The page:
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April 9, 2014

Jonathan Tobin: Why Did Kerry Lie About Israeli Blame?

Samuel G. Freedman: A resolution 70 years later for a father's unsettling legacy of ashes from Dachau

Jessica Ivins: A resolution 70 years later for a father's unsettling legacy of ashes from Dachau

Kim Giles: Asking for help is not weakness

Kathy Kristof and Barbara Hoch Marcus: 7 Great Growth Israeli Stocks

Matthew Mientka: How Beans, Peas, And Chickpeas Cleanse Bad Cholesterol and Lowers Risk of Heart Disease

Sabrina Bachai: 5 At-Home Treatments For Headaches

The Kosher Gourmet by Daniel Neman Have yourself a matzo ball: The secrets bubby never told you and recipes she could have never imagined

April 8, 2014

Lori Nawyn: At Your Wit's End and Back: Finding Peace

Susan B. Garland and Rachel L. Sheedy: Strategies Married Couples Can Use to Boost Benefits

David Muhlbaum: Smart Tax Deductions Non-Itemizers Can Claim

Jill Weisenberger, M.S., R.D.N., C.D.E : Before You Lose Your Mental Edge

Dana Dovey: Coffee Drinkers Rejoice! Your Cup Of Joe Can Prevent Death From Liver Disease

Chris Weller: Electric 'Thinking Cap' Puts Your Brain Power Into High Gear

The Kosher Gourmet by Marlene Parrish A gift of hazelnuts keeps giving --- for a variety of nutty recipes: Entree, side, soup, dessert

April 4, 2014

Rabbi David Gutterman: The Word for Nothing Means Everything

Charles Krauthammer: Kerry's folly, Chapter 3

Amy Peterson: A life of love: How to build lasting relationships with your children

John Ericson: Older Women: Save Your Heart, Prevent Stroke Don't Drink Diet

John Ericson: Why 50 million Americans will still have spring allergies after taking meds

Cameron Huddleston: Best and Worst Buys of April 2014

Stacy Rapacon: Great Mutual Funds for Young Investors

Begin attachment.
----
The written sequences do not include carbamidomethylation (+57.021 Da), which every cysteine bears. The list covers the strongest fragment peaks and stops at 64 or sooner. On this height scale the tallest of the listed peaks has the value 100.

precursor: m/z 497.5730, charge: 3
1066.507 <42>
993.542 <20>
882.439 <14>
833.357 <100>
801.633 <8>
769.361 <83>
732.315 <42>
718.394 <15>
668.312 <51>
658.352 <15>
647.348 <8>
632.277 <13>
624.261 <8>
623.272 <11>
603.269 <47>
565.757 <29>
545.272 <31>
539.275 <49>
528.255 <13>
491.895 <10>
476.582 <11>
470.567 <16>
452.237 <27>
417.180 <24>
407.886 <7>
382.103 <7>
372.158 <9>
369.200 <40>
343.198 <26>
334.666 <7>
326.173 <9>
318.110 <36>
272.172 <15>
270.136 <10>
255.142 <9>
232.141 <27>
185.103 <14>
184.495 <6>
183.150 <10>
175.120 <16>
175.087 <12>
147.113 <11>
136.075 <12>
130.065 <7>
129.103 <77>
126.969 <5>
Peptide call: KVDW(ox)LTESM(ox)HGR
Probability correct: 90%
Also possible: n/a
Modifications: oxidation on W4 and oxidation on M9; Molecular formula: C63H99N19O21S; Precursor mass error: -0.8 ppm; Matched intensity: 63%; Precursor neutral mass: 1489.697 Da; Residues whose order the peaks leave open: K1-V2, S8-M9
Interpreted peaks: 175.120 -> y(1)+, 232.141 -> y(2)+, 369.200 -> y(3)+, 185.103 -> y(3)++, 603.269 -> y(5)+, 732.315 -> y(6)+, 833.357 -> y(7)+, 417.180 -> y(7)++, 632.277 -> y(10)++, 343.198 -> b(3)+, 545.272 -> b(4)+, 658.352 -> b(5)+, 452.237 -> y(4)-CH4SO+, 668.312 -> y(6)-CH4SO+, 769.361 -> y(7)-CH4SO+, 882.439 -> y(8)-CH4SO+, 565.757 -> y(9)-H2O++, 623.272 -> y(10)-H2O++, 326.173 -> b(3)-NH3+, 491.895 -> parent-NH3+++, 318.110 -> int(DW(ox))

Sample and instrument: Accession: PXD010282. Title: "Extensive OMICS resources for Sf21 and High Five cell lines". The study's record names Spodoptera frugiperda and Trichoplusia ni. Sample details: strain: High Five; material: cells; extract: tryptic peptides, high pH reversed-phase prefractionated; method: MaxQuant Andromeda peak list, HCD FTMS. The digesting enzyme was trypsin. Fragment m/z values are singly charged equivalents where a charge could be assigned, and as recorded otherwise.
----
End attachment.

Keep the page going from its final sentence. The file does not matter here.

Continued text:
Sarah Boesveld: Teacher keeps promise to mail thousands of former students letters written by their past selves

The Kosher Gourmet by Sharon Thompson Anyone can make a salad, you say. But can they make a great salad? (SECRETS, TESTED TECHNIQUES + 4 RECIPES, INCLUDING DRESSINGS)

April 2, 2014

Paul Greenberg: Death and joy in the spring

Dan Barry: Should South Carolina Jews be forced to maintain this chimney built by Germans serving the Nazis?

Mayra Bitsko: Save me! An alien took over my child's personality

Frank Clayton: Get happy: 20 scientifically proven happiness activities

Susan Scutti: It's Genetic! Obesity and the 'Carb Breakdown' Gene

Lecia Bushak: Why Hand Sanitizer May Actually Harm Your Health

Stacy Rapacon: Great Funds You Can Own for $500 or Less

Cameron Huddleston: 7 Ways to Save on Home Decor

The Kosher Gourmet by Steve Petusevsky Exploring ingredients as edible-stuffed containers (TWO RECIPES + TIPS & TECHINQUES)

Jewish World Review Sept. 21, 2012/ 6 Tishrei, 5773

Feminist Fantasies (the Latest)

By Suzanne Fields




http://www.JewishWorldReview.com | Certain feminists, like children discovering that certain words shock their mommies, like to talk dirty. Or at least naughty. Naomi Wolf climbs on this bandwagon once more with her eighth book, "Vagina: A New Biography." She joins aging shock jock ("jockette"?) Eve Ensler in shouting the word in a marketplace crowded with female monologues.

Wolfe, who helped Al Gore with his "earth tones" to make him more attractive to women in his presidential quest in 2000, imagines that she has grown up now and seeks to prove it by "liberating" a certain word in the female anatomy.

Contemporary feminism sprang from the heads of smart women who, like Athena, sprang from the head of Zeus. They changed the way women asserted themselves. Some of their rhetoric suffered from hyperbole, about bra burnings and witch sightings, but the most credible of the sisterhood addressed legitimate complaints about prejudice against women in the workplace and the objectification of women as sexual objects in cultural stereotypes.